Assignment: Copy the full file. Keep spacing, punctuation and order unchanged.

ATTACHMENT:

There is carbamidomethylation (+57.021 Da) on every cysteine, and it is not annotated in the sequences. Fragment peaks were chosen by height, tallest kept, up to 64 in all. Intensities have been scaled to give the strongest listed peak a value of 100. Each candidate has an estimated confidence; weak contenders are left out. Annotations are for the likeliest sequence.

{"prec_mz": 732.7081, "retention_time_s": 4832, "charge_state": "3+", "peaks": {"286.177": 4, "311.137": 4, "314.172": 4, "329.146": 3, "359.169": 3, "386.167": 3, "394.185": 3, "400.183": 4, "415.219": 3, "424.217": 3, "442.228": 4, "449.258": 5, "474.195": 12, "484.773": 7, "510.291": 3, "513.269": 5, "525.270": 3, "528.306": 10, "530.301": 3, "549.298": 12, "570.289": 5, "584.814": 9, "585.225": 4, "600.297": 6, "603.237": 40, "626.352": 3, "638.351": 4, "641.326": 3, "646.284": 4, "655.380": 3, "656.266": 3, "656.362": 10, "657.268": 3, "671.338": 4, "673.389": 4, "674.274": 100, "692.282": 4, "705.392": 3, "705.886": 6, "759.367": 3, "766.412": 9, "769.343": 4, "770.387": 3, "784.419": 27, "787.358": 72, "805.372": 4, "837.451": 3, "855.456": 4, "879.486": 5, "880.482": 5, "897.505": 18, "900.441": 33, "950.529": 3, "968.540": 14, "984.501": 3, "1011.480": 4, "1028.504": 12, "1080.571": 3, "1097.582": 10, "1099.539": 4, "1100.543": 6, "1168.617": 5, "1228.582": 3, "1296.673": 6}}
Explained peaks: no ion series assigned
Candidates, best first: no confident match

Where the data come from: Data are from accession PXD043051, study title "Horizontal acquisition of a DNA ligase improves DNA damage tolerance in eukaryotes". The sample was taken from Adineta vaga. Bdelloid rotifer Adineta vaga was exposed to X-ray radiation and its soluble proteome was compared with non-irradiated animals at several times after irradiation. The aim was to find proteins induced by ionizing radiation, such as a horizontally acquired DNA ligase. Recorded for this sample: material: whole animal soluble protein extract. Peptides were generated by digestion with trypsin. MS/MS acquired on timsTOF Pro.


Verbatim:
There is carbamidomethylation (+57.021 Da) on every cysteine, and it is not annotated in the sequences. Fragment peaks were chosen by height, tallest kept, up to 64 in all. Intensities have been scaled to give the strongest listed peak a value of 100. Each candidate has an estimated confidence; weak contenders are left out. Annotations are for the likeliest sequence.

{"prec_mz": 732.7081, "retention_time_s": 4832, "charge_state": "3+", "peaks": {"286.177": 4, "311.137": 4, "314.172": 4, "329.146": 3, "359.169": 3, "386.167": 3, "394.185": 3, "400.183": 4, "415.219": 3, "424.217": 3, "442.228": 4, "449.258": 5, "474.195": 12, "484.773": 7, "510.291": 3, "513.269": 5, "525.270": 3, "528.306": 10, "530.301": 3, "549.298": 12, "570.289": 5, "584.814": 9, "585.225": 4, "600.297": 6, "603.237": 40, "626.352": 3, "638.351": 4, "641.326": 3, "646.284": 4, "655.380": 3, "656.266": 3, "656.362": 10, "657.268": 3, "671.338": 4, "673.389": 4, "674.274": 100, "692.282": 4, "705.392": 3, "705.886": 6, "759.367": 3, "766.412": 9, "769.343": 4, "770.387": 3, "784.419": 27, "787.358": 72, "805.372": 4, "837.451": 3, "855.456": 4, "879.486": 5, "880.482": 5, "897.505": 18, "900.441": 33, "950.529": 3, "968.540": 14, "984.501": 3, "1011.480": 4, "1028.504": 12, "1080.571": 3, "1097.582": 10, "1099.539": 4, "1100.543": 6, "1168.617": 5, "1228.582": 3, "1296.673": 6}}
Explained peaks: no ion series assigned
Candidates, best first: no confident match

Where the data come from: Data are from accession PXD043051, study title "Horizontal acquisition of a DNA ligase improves DNA damage tolerance in eukaryotes". The sample was taken from Adineta vaga. Bdelloid rotifer Adineta vaga was exposed to X-ray radiation and its soluble proteome was compared with non-irradiated animals at several times after irradiation. The aim was to find proteins induced by ionizing radiation, such as a horizontally acquired DNA ligase. Recorded for this sample: material: whole animal soluble protein extract. Peptides were generated by digestion with trypsin. MS/MS acquired on timsTOF Pro.